Eadaoin with her Samba band and dancers, ready to perform
What’s been your favourite project so far?
I think my favourite project was probably working with the eye surgeon. The idea was very early in its life cycle so I did a lot of market research, looked at business models and calculated what the financials would look like for the business to be successful.
It was really interesting to go through that process and learn how to build those models, but also get an understanding of eye surgery and learn about the medical world.
What’s your favourite thing about working at Cogent? Apart from working with me?
Other than working with you, I think it’s the range of projects. In six months I’ve worked on five different projects. It’s been such an interesting range and it’s very hard to get bored when you are working across so many different topics in so many different projects. That’s good because I really don’t like getting bored, and I don’t like feeling that I’ve stopped learning. I don’t think there’s a danger of that here, which is really important to me.
Also, I think at Cogent they genuinely care about your wellbeing. They give lots of freedom to everyone. I love the #WheresWally slack channel. Everyone just says in the morning, “This is where I’m going to be today” and that’s it. Everyone is completely trusted to do their work and to do their job. You don’t have to justify or explain why or how, you just have to get it done in your own way.
So, when you’re not working on five different projects and not getting bored, and it’s the weekend, what’s your favourite thing to do?
My favourite thing to do at the weekend is to hang out with my samba band and play samba music. I’m in a Melbourne-based samba band called Bloco 3K and there’s about 15 of us. It’s a drum group and we play the rhythms from Rio. So, if you think about the Rio Carnival and the massive parties they have with huge groups of drummers, that’s what we play.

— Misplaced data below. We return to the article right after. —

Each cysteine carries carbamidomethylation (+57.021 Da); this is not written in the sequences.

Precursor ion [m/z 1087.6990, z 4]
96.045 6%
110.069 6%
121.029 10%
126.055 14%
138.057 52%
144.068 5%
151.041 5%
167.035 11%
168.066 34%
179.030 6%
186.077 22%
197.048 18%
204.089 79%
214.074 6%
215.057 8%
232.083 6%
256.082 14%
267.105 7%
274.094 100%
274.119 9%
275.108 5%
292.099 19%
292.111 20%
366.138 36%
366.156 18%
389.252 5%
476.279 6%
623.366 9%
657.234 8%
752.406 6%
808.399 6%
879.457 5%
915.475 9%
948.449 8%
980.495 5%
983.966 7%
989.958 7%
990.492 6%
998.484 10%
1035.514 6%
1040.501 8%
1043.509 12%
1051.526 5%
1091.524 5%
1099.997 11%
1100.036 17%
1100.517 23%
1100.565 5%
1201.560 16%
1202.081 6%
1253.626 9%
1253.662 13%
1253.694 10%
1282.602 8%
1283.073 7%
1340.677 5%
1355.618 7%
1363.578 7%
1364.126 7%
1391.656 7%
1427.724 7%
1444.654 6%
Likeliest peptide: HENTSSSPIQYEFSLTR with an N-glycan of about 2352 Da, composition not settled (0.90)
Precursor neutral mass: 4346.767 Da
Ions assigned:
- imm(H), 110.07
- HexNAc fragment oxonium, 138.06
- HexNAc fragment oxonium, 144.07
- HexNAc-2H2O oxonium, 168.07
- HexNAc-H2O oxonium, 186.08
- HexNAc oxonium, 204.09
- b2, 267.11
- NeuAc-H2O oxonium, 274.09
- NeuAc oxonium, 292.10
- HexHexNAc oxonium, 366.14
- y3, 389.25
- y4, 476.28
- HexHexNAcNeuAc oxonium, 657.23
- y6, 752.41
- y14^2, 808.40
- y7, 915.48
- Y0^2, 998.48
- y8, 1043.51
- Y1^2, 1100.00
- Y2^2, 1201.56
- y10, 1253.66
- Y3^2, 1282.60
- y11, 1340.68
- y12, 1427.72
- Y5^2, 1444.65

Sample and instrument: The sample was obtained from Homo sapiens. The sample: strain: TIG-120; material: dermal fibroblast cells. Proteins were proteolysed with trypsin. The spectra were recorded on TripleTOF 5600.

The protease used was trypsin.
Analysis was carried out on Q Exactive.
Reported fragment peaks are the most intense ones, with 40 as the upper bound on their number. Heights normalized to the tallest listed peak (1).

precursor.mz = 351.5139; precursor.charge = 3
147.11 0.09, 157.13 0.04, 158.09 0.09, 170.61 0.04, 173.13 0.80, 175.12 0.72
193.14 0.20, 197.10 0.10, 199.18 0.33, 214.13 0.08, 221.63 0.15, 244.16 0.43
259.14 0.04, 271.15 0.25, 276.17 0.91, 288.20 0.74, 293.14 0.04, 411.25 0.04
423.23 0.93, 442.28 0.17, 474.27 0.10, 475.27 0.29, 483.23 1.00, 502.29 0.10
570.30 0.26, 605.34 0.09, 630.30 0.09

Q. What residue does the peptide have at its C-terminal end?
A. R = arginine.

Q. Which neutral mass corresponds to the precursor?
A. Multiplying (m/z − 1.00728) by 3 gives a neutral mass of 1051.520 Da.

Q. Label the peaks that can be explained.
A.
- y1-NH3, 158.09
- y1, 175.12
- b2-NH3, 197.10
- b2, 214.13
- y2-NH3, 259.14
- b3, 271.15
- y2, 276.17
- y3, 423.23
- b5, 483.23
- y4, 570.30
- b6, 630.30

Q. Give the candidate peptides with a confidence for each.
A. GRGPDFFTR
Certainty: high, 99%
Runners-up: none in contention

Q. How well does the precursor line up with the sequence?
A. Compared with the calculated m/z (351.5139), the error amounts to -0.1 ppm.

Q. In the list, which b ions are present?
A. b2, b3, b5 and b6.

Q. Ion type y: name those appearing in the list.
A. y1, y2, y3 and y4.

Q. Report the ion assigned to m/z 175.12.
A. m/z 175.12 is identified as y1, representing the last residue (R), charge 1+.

It’s a lot of fun. We play festivals during the summer and various gigs, and it’s a really nice group of people. It’s just really fun! We practise once a week, but in summer we can get really busy with gigs and outside events – we’re loud and bring a lot of atmosphere.
Eadaoin hanging backstage with the band before a gig
That’s another thing about working at Cogent. Everyone’s got a side hustle or a side thing. So, anything else you do when you’re not doing that or Pilates?
I’m trying to become a better gardener. I’m very good at growing silverbeet, and so far that seems to be all I’ve achieved. I’ve completely failed with cabbage. My broccoli and my kale are completely aphid riddled so I haven’t done very well with those. So I’m going to grow tomatoes next.
Where’s the best place you’ve ever been?
This is a hard one. I think the place that I found most magical was Angkor Wat in Cambodia, where those incredible ancient temples are. Their construction is incredible considering how old they are, but nowadays nature has taken over and trees are growing out of buildings. It’s very magical and other-worldly. So that’s the most magical place I’ve been, but the place I think I love the most is Cradle Mountain in Tasmania. It’s really peaceful and the walks are stunning; there’s nobody there.
Taking in the view at Cradle Mountain
If you had a private chef for the night, what would you get them to make you?
It would have to be French cuisine. I love French food and there’s no way I could make it at home. So, it would be a big three-course meal with some really nice French wine.
Would there be cheese?
There’d be cheese, dessert, starters and mains, the lot! Probably more of a four-course meal!
Add a cheese course in, come on! What’s the best advice anyone’s given you?
I was told an old proverb, and I can’t remember it exactly, but it’s about shooting a bow and arrow. If you’re shooting to win the prize that’s associated with hitting the target, it means that you’re not actually concentrating on hitting the target. You’re concentrating on the glory and the prize of hitting the target.
By concentrating on the wrong thing, you’re taking your focus away from what’s actually important. So, the best thing you can do is purely focus on hitting that target and then all the other stuff will come. So, I think that’s really nice. I was told it when I was doing my high school exams “don’t worry about the results. Just read each question and answer each question and just concentrate on the task in front of you. The rest will come.”